Almost twenty years ago Rod Canion was a frustrated engineer at the granddaddy of Texas’ high-tech companies, Texas Instruments. He was itching to break out of the big-company mold and start something new. So were his TI colleagues Jim Harris and Bill Murto. Over coffee in a Houston pie shop, the budding entrepreneurs hatched a plan to fill a niche in the fast-growing computer industry, sketching their idea for a portable computer on a paper place mat. The machine they envisioned wasn’t much like today’s thin, light portable computers. The size of a small suitcase, it was dubbed a “luggable.” Canion and his friends knew they were onto something big; they just didn’t know how big. They quit their jobs, plunked down $1,000 each, and in 1982 founded a company they called Gateway Technologies. Almost immediately they renamed it to better describe their compact product—Compaq Computer.
Compaq showed the world that Houston could hit a gusher in something besides oil. With backing from one of the computer industry’s most revered venture capitalists, Ben Rosen, Compaq broadened its product line, zoomed past fierce competitors like IBM and Apple Computer, and eventually became number one in PC’s. But like other Cinderella stories in high tech, this one didn’t end with Canion and company cranking out computers and raking in money happily ever after. By 1991 cheaper PC clones were flooding the market and siphoning off Compaq’s sales. After almost a decade of stunning growth, the company reported its first-ever loss. Rosen and Canion had different views about how to make Compaq more competitive and speed up production. According to Canion, Rosen wanted to move production overseas, but Canion disagreed. The two could not reach a compromise. That October Rosen, whom Canion considered a close friend, orchestrated a move that rocked the industry: Compaq’s board booted Canion out the door.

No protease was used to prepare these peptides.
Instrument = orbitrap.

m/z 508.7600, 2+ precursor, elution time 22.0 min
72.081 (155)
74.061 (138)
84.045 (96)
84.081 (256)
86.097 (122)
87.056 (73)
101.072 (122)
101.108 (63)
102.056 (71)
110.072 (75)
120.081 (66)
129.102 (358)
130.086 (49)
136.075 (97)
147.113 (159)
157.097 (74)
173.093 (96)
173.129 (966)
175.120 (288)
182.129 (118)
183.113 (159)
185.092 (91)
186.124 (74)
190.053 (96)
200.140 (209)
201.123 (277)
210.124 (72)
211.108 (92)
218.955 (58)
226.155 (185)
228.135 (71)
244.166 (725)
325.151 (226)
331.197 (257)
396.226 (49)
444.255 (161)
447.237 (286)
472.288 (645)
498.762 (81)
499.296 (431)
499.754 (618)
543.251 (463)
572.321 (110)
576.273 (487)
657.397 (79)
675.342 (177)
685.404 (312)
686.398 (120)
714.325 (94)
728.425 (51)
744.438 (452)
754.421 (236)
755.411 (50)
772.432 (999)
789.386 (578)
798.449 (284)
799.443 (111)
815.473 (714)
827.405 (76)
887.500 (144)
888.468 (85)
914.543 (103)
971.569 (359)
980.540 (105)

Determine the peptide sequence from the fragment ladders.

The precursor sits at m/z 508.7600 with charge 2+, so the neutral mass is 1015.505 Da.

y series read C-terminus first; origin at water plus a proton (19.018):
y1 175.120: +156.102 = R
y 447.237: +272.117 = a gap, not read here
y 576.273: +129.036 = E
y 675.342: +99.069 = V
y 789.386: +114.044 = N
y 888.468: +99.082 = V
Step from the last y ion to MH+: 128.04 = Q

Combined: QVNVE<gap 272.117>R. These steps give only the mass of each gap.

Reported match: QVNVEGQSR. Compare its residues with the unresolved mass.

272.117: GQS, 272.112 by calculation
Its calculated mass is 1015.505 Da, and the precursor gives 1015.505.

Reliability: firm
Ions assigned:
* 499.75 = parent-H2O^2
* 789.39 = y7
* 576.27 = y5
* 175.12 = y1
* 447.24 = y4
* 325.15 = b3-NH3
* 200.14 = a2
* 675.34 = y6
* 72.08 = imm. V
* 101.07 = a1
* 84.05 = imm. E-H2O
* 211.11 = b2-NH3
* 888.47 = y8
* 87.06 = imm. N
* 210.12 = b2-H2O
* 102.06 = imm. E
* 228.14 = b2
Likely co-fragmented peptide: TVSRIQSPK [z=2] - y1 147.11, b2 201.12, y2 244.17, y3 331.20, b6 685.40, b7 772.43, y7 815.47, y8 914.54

He could have taken the millions he had made from Compaq and retired, but he quickly dusted himself off and went looking for other ventures. Harris had resigned shortly after Canion was fired, and the two teamed up again in 1992 to co-found Insource Technology, a firm that provides consulting services for information systems. (Compaq’s other co-founder, Murto, had left Compaq in 1987 to pursue a master’s degree in religious education and eventually produce religious films.) Canion invested in other high-tech companies too, but it’s his latest investment that has rekindled the excitement he felt in those early, heady days when Compaq was riding high.
Canion was at a meeting of the Houston Technology Center in 1999 when he heard a twentysomething entrepreneur named Troy Williams make a presentation about his idea to build an online library that would not only help students research papers but also automatically generate footnotes and bibliographies. Williams had plenty of enthusiasm but no money. His interest piqued, Canion set up a meeting with Williams, and the two talked for hours. “I look at a lot of companies, and I can give you a hundred reasons why they might fail,” Canion says. “This was an exception.” Canion called Williams after their meeting and said he wanted to kick in some seed money to get the start-up going. “I hung up the phone and jumped up and down for ten minutes,” Williams says with a laugh. Canion also called Jim Harris, and together they put in $400,000.